By Hunter Hines
Christian Action League
October 26, 2017
RALEIGH, NC – Leadership for the North Carolina General Assembly are wanting a federal judge, Thomas Schroeder, to throw out a lawsuit against HB 142, the legislation which was a compromise on HB 2, the famous bathroom bill. If Judge Schroeder were to grant their request, it would essentially nullify a legal settlement Governor Roy Cooper is trying to strike with the ACLU and others who oppose HB 142.
The proposed settlement by Gov. Cooper and state’s Attorney General Josh Stein would invalidate the bathroom provision of HB 142 and allow transgender individuals to use the facility of their choice in places such as state offices, highway rest stops, state parks, and historic sites, without fear of arrest or prosecution.
But Republican leaders in the House and Senate say those suing against HB 142 have no standing. If they have no standing, then there is no one with whom to settle, they argue.
Furthermore, because HB 142 took North Carolina back to the status quo, the General Assembly leadership says the plaintiffs in the suit can’t prove they have been harmed in any way.
The motion to dismiss the case against HB 142 in its entirety explains that HB 142 was a compromise between proponents and opponents of HB 2. It repealed HB 2, including its biological standard for public restrooms, showers, and changing facilities. It preempted state and local bodies from regulating such facilities “except in accordance with an act of the General Assembly,” and it postpones any action to change or amend local ordinances regulating “public accommodations” until December 1, 2020.
The lawsuit against HB 142, says Republican leadership, is merely recycling the claims against now repealed HB 2.
The specific arguments concerning why the legal complaint against the law should be dismissed might be summarized in this way:
- The opponents of HB 142 lack standing because the law does not regulate them in any fashion. Instead, it limits the authority of state agencies and local governments with respect to bathroom policy. It does not single out transgender persons. Therefore, there is no discriminatory treatment.
- The opponents of HB 142 lack standing because the new law doesn’t repeal any pre-existing law they might have favored or deprive them of some pre-existing legal protections.
- The opponents of HB 142 cannot show any concrete benefit that would come from enjoining HB 142, and, insofar as harms from it are concerned, they can only allege future events that may never happen.
- The opponents of HB 142 are asking the court to commandeer (take control of) state and local governments contrary to the 10th Amendment of the U.S. Constitution. The motion adds, “Plaintiff’s main objection to HB 142 is that it leaves them without the legal regime they would prefer, and they frankly ask this Court to ordain such a regime by fiat. Federal courts lack such power over state governments.”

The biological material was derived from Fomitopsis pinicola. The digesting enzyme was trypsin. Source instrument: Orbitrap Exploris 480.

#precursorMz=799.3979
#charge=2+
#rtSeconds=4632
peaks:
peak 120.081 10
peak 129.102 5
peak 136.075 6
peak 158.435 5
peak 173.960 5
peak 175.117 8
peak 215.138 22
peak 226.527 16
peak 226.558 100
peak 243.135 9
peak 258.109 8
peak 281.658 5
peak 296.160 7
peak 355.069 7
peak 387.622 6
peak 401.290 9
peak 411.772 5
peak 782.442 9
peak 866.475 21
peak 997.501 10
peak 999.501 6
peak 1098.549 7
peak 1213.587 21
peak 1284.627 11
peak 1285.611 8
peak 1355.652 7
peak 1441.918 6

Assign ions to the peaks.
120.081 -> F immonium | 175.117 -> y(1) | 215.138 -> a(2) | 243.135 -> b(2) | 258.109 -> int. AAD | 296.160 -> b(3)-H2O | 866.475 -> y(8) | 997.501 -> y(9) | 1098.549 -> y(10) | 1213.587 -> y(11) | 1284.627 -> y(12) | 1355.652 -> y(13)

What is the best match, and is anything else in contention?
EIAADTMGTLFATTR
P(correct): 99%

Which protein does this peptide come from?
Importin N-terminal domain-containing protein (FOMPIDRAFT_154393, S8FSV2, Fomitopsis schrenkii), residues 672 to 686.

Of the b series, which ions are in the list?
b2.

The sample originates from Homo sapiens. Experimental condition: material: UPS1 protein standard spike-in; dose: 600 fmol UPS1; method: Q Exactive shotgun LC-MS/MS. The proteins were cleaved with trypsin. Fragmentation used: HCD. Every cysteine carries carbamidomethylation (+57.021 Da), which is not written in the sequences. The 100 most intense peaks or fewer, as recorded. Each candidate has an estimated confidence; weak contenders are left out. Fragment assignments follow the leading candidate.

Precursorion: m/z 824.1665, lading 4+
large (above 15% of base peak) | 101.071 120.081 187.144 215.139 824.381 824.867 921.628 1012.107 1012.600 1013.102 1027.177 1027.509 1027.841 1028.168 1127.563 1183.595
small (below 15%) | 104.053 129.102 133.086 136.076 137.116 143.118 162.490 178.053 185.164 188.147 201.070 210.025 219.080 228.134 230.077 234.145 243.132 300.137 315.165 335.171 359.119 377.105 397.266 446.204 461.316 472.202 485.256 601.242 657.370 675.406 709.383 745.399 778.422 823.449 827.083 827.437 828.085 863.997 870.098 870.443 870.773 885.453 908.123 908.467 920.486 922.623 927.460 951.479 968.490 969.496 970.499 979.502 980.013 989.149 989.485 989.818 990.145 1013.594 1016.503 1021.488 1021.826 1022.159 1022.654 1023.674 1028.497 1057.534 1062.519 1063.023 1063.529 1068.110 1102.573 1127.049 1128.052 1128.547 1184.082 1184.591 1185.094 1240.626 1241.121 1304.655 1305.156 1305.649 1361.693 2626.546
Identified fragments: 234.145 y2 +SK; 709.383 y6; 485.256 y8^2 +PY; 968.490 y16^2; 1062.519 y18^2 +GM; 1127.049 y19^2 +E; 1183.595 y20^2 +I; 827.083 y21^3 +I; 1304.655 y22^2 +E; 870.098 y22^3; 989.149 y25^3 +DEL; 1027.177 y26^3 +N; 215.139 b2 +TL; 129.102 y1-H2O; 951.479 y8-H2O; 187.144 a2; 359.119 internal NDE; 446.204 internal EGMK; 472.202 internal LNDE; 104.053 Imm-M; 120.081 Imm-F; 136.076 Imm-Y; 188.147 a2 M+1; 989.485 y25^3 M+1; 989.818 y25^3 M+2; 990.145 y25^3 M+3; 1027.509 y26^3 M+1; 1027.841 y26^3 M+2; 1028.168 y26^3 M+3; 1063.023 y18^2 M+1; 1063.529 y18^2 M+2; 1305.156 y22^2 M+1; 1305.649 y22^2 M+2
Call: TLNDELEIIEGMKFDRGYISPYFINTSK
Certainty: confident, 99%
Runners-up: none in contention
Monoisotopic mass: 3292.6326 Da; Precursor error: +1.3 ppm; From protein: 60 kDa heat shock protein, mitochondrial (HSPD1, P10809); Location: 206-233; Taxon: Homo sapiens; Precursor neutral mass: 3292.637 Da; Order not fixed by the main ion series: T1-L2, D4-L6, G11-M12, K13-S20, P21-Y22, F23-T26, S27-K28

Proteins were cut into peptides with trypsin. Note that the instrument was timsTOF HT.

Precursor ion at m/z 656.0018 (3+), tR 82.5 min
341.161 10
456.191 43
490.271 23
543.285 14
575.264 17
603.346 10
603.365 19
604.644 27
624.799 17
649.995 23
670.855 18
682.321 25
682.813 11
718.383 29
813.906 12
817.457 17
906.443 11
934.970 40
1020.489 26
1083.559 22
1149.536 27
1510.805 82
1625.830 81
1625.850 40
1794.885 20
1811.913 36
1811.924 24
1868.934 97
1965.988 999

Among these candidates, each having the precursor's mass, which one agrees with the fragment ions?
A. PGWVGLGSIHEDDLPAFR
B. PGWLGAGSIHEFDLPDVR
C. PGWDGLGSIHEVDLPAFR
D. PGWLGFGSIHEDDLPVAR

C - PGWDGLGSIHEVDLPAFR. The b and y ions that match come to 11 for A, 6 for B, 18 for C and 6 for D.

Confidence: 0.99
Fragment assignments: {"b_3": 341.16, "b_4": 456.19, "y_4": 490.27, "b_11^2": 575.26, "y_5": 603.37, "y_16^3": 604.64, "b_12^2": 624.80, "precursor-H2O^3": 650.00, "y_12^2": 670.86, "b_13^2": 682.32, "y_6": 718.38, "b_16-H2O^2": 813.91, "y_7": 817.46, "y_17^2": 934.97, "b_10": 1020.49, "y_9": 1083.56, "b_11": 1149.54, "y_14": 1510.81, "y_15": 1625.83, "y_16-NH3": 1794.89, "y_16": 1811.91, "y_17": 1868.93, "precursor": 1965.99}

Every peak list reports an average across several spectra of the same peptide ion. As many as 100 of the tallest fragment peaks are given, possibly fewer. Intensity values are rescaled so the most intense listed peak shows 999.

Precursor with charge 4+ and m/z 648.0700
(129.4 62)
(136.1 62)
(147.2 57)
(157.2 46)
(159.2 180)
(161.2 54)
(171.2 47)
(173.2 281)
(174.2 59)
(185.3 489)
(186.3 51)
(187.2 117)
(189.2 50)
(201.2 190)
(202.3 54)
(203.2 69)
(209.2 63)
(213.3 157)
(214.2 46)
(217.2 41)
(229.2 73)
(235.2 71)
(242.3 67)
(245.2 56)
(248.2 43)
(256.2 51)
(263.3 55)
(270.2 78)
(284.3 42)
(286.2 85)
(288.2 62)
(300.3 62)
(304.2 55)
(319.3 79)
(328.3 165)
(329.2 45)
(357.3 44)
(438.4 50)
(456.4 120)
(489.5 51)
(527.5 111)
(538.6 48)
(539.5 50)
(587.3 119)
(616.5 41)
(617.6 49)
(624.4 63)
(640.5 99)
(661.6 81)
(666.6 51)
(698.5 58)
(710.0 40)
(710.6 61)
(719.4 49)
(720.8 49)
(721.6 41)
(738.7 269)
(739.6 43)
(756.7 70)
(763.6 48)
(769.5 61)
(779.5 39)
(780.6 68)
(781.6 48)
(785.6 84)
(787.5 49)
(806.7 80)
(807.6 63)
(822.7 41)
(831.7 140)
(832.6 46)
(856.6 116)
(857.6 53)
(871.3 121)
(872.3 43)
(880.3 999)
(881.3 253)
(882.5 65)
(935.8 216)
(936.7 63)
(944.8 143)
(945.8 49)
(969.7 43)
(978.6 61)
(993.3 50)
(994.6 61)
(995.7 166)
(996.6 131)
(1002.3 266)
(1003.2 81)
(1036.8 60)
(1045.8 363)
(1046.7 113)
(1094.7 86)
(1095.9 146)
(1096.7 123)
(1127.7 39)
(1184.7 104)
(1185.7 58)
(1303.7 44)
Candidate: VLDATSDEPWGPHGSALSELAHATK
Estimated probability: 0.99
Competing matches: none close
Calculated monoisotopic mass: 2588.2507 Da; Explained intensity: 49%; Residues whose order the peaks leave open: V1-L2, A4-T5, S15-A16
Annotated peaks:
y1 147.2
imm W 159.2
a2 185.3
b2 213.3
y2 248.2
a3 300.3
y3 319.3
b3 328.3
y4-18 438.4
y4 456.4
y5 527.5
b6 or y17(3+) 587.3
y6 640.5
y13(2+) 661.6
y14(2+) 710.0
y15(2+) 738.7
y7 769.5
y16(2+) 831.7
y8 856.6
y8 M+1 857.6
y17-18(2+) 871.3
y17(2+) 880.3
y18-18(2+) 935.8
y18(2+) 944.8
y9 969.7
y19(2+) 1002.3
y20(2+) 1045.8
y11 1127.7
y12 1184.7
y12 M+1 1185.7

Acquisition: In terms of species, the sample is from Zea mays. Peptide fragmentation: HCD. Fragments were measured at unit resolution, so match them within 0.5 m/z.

In September of last year, Judge Schroeder, a George W. Bush appointee, ruled to partially block HB 2. Three University of North Carolina (UNC) transgender students had petitioned the court for an injunction on the bathroom section of the measure before it could go to trial. Schroeder’s decision, however, was limited in its application only to the three transgender students represented in the request. He also ordered UNC to return to the “status quo” that existed for the students before HB 2.
Schroeder’s ruling to block the bathroom provision hinged on a previous decision by the 4th Circuit Court of Appeals in G.G. v. Glouchester County School Board. In that case, the federal appellate court, which has jurisdiction over North Carolina, South Carolina, Virginia, West Virginia and Maryland, decided in favor of the U.S. Department of Justice’s (DOJ) arguments that transgender people are entitled to use the private facilities with which they subjectively identify and not necessarily their biological sex.
Nevertheless, this was the DOJ under the Obama administration. Under President Trump, the DOJ has taken an opposite point of view. Moreover, in March of this year, the U.S. Supreme Court vacated the 4th Circuit’s decision in G.G. v. Glouchester County School Board and sent it back to the 4th Circuit for further consideration.
Schroeder’s decision to block portions of HB 2 last year also seemed to indicate that he agreed with the dissent in the 4th Circuit’s ruling in the Glouchester case.
“No one knows what a Judge will do,” said Dr. Mark Creech, executive director of the Christian Action League. “I’m not an attorney, but I think the Republican leadership has made a solid case in their motion, and, it appears to me, it has some favorable winds in its sails.”
Creech added, “The battle over privacy and safety rights in public accommodations is now being fought in court and most of us feel helpless. Some are considerably anxious. Yet, the Scriptures say that the king’s heart is like channels of water in the hand of the Lord, he can turn it wherever he wishes. We should earnestly pray about this situation, turning from any of our own sins, and believing God is sovereign in these matters.”
Although a favorable ruling would protect the provisions of HB 142 and quash Cooper and Stein’s settlement proposal, it would not undo the Governor’s LGBT Executive Order announced last week.